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Konono Nº1, Café Oto | reviews, news & interviews

Konono Nº1, Café Oto

Konono Nº1, Café Oto

Congolese punk-trance leaves breathless human debris in its wake

Konono Nº1 have a 'distinctive junkyard sound'KONONO NO 1, CAFE OTO Congolese punk-trance leaves breathless human debris in its wake

Rarely in London do the lights rise up after a live gig to reveal eyeballs glistening with euphoria, total body sweat and a communal stitch gradually dying down among the water-guzzling herd. Indeed it’s an unusually bestial scene for Café Oto, mostly home to a more intellectual post-concert fervour. But fully-misted windows and naked midriffs, it turns out, suit their concrete Berlin-esque chic surprisingly well. 

In fact there are few London venues who, through persistently interesting programming, have retained enough artistic integrity to properly showcase a group of Congolese punk-trance. No draped fabrics, dreadlocks, or vegan food are needed, by the way, because Konono Nº1 bring all the context, energy and musicality required to understand not just the spirit of Africa, but also the most visceral need of all people (no politicians excluded): to dance. 

As undeviating as a steamroller, their deep groove seemed to bulldoze any hipster inhibitions, decimating soulless trendiness in its maverick path. The revolutionary team aboard the machine features an ensemble of tam tam, reduced drumkit, cowbells, female vocals and dance, with a Baobab-solid bass likembé (or “thumb piano”) and gesticulating lead singer Augustin Makuntima Mawangu on treble likembé. 

The breathless crowd was left both exhausted and invigorated

Their distinctive junkyard sound derives from the branded vintage megaphones that frame the stage – the only loudspeakers available in colonial Congo back in the 1960s when Konono Nº1 were formed. Amplified through ingenious homemade magnets and car parts, the likembé came through distorted and trashy - a quality which they now exaggerate with a distortion pedal, to riotous effect. 

The Café Oto space suited them perfectly for another crucial reason: the lack of a stage avoided the often unhelpful separation between band and audience. Their energy, and that of the audience’s wilful consent to Mawangu's persistent demands (“BOUGEZ! DANSEZ!”), were symbiotic and the perspiration entirely mutual. However they are also experienced veterans in the art of structure, both internally within each piece, and as a whole show.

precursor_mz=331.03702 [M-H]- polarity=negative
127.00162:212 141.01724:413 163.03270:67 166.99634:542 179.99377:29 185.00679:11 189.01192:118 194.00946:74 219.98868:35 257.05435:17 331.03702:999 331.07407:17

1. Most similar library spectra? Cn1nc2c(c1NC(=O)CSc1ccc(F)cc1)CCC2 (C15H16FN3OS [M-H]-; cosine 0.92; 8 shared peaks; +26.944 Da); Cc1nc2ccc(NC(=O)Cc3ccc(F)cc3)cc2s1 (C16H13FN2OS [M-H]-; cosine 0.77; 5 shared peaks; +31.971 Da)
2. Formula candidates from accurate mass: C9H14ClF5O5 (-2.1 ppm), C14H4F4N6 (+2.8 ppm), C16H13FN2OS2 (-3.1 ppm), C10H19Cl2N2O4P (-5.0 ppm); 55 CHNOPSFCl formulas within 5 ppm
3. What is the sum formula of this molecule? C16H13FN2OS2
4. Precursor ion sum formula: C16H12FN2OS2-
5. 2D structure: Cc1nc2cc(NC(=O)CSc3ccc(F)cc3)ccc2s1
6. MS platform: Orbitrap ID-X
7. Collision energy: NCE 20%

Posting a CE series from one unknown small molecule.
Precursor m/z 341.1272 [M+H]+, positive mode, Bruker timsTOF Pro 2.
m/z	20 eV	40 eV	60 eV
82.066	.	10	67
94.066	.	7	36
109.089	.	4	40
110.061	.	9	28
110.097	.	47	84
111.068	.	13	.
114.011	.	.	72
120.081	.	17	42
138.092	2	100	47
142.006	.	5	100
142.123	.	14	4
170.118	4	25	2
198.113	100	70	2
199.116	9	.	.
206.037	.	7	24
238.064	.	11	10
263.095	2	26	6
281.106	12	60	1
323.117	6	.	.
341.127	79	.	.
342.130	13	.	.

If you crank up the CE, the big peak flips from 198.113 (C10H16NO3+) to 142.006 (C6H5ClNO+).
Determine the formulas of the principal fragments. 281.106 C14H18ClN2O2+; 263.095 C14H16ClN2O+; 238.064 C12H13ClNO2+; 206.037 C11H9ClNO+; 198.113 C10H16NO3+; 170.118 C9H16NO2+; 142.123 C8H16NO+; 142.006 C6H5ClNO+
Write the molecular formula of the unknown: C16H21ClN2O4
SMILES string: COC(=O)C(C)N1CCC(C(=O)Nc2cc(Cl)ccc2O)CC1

With a quick flick from snare to hi-hat, from circular melody to nagging half-riff, their universal tongue of “dance” and “dance harder”, coupled with a groove of spiderweb intricacy and thrusting doggedness, guided the congregation into a hysterical vibrating mass. And we continued buzzing higher and higher, almost ready to vaporise when they hit the set’s mid-point – a (slightly) more languid groove – providing a moment to appreciate the effortlessness of their music as well as to heed the early-onset rheumatism. Their break-times, however, adhere to a sports coach's watch and when they finally resigned the breathless crowd was left both exhausted and invigorated.

The unpretentious and polite punk girl-band Trash Kit were a well-curated support, whose stylishly clumsy rhythm and joyful “blah blah” attitude set a carefree tone, also illuminating and thanking the mbira and likembé for their profound influence on many great electric guitar riffs, from Thomas Mapfumo to many of Britain’s new afrophile rock bands. 

Konono Nº1 continue their Café Oto residency until Sunday night. Good luck to all remaining attendees. Wear flat shoes, disposable layers and eat at least one hour before attendance. Zumba® and recreational drug-use be damned, the purest serotonin comes from the gut, kids.

Their deep groove bulldozed any hipster inhibitions, decimating soulless trendiness in its maverick path


Editor Rating: 
Average: 5 (1 vote)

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